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I figured out how to get into the hospital courtyard, which has actual living greenery, and is very deserted. A good place for thinking, although my brain capacity is limited.

I keep revisiting different philosophers, to see which ones actually have anything useful to say in this instance. Maybe Nietzsche – maybe later. No one is feeling the joy of convalescence yet. I feel close to Pascal, but I think he would look down on me for my dependence on technological devices of distraction. Freud helps me understand things – more and more convinced that he’s right about almost everything – but does not offer comfort.

In general, poetry is more consoling than philosophy. Akhmatova is my friend. The stony word that falls on the still-living chest. “I will deal with this somehow.” Grateful to Elena that I can still remember at least two poems from Requiem word for word. Baudelaire never fails. “Sois sage, o ma douleur, et tiens-toi plus tranquille.” I hear that in the voice of the irreplaceable Douglas Allanbrook, my senior language tutor. “Sois sage,” he repeats, with his white cat, Pearl, prowling around his feet, “is what you say to a little child.” image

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It’s okay

I’m constantly cold. It’s okay. I’m tired. It’s okay. Every hour of sleep, every shower, every meal feels like an indulgence. Don’t worry, moms everywhere, that doesn’t mean I’m not sleeping, bathing, or eating regularly. I just feel like I’m indulging myself when I do. And that’s okay. You’re supposed to indulge yourself every day, right? I can’t make all the phone calls I need to. It’s okay. I can’t pay all the bills on time. It’s okay. Money slips through my fingers like water. Really, it’s okay. My hair is frizzy from hotel shampoo. Whatever. My dog misses me. Sigh. It’s okay. My son gets upset when I call, and I don’t know when is the next time I will see him.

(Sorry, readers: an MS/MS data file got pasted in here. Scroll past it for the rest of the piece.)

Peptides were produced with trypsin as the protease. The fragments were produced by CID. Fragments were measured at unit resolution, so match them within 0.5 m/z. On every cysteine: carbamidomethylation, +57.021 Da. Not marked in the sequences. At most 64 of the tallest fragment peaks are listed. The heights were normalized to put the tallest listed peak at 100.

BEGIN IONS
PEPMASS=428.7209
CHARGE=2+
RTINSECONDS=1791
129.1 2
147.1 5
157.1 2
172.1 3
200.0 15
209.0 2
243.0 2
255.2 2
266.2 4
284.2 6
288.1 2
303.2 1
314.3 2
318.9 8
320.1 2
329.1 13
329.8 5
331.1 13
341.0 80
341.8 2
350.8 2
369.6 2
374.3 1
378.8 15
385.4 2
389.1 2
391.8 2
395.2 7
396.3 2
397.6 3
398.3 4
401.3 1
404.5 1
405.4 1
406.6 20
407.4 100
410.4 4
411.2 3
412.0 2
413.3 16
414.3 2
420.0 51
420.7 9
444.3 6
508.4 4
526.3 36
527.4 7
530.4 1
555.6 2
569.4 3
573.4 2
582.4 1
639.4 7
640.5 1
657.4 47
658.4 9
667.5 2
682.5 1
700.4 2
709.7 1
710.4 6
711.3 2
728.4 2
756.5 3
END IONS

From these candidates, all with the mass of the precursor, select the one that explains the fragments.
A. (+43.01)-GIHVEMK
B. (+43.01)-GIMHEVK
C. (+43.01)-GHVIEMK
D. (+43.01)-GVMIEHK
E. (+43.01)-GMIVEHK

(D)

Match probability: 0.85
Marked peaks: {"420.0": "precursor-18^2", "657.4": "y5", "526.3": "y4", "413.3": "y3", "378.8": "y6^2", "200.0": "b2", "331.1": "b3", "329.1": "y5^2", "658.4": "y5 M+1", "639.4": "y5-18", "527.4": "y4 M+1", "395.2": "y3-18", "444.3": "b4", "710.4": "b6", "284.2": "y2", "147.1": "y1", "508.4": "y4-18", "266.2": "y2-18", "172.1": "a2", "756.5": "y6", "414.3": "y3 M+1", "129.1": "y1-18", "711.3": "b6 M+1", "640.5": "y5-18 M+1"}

Deep breath.

That is okay.

My husband got on his bike to ride to school for his office hours, got hit by a car, and he’s in the ICU for we don’t know how long.

THAT IS NOT OKAY.

Everything else is okay.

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I started this blog (which means, picked the name for it, and then never did anything else) at least a year ago. I named it Flying House in honor of two pictures which seemed to me to capture how I felt about our lives – mine, Seth’s, Mark’s. The pictures are small engravings – both came to us from a little shop in Heidelberg. Each shows a house, floating – one house is floating in the air, above trees; the other house is floating in the water, with fish swimming around. They are the same house. Each of these pictures was a gift to us from friends, who had chosen them independently of each other. Clearly I was not alone in thinking that our household had been vagrant for a while. Seth and I have moved so many times – almost every year that we’ve been together. We lived in six different places in Atlanta. We lived in South Carolina, in Colorado, we lived apart. For the past six months, we have lived in Stillwater, Oklahoma. Or Stillwater, USA, as people here like to say. Now, and for in undefined period of future time, we live in the ICU of the OU Medical Center in Oklahoma City. Seth has been able to talk today for the first time in a week. He asked me where we were. I’ve told him before, but I don’t expect him to remember from one day to the next. He’s still on a lot of drugs. I told him we were in the city, that they flew him down here right away after his accident. “Flew?”, he asked. “Why?” It is hard to know when is the right time, or what is the right way to tell him how serious it was, and still is. But for eight years, ever since my dad died, I have struggled with never feeling at home – never feeling safe or taken care of, anywhere. Is it strange, that at this moment of crisis, I feel safe here? The doctors and nurses are incredible. They are taking such good care of him. I trust them. So, for now, our house is a hospital, and I feel at home here.